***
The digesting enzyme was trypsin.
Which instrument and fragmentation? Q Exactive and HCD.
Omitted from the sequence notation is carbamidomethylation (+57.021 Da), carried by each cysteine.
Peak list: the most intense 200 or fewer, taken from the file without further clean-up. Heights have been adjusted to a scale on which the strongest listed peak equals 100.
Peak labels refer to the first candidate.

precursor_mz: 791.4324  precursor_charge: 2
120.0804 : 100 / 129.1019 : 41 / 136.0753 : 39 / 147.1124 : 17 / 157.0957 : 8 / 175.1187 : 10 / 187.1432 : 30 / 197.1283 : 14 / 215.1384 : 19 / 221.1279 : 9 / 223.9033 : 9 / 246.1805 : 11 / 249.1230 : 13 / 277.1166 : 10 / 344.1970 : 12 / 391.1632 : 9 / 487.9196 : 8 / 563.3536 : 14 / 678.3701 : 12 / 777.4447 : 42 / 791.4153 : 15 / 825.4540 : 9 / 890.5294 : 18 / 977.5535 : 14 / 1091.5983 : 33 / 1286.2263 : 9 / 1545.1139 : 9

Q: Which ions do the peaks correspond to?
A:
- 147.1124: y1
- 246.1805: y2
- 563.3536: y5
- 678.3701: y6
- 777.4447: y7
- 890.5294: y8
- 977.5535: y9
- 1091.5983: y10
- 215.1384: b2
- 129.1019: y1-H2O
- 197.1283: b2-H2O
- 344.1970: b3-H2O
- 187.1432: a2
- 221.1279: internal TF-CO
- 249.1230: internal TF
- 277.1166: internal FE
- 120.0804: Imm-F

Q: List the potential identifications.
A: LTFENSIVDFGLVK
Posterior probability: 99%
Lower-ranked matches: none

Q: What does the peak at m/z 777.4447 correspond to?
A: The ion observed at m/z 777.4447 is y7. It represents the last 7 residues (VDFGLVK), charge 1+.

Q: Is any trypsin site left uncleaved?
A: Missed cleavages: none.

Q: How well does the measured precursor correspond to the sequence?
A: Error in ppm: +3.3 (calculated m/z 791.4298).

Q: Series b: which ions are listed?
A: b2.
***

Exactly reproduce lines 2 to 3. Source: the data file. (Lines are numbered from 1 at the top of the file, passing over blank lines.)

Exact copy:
Which instrument and fragmentation? Q Exactive and HCD.
Omitted from the sequence notation is carbamidomethylation (+57.021 Da), carried by each cysteine.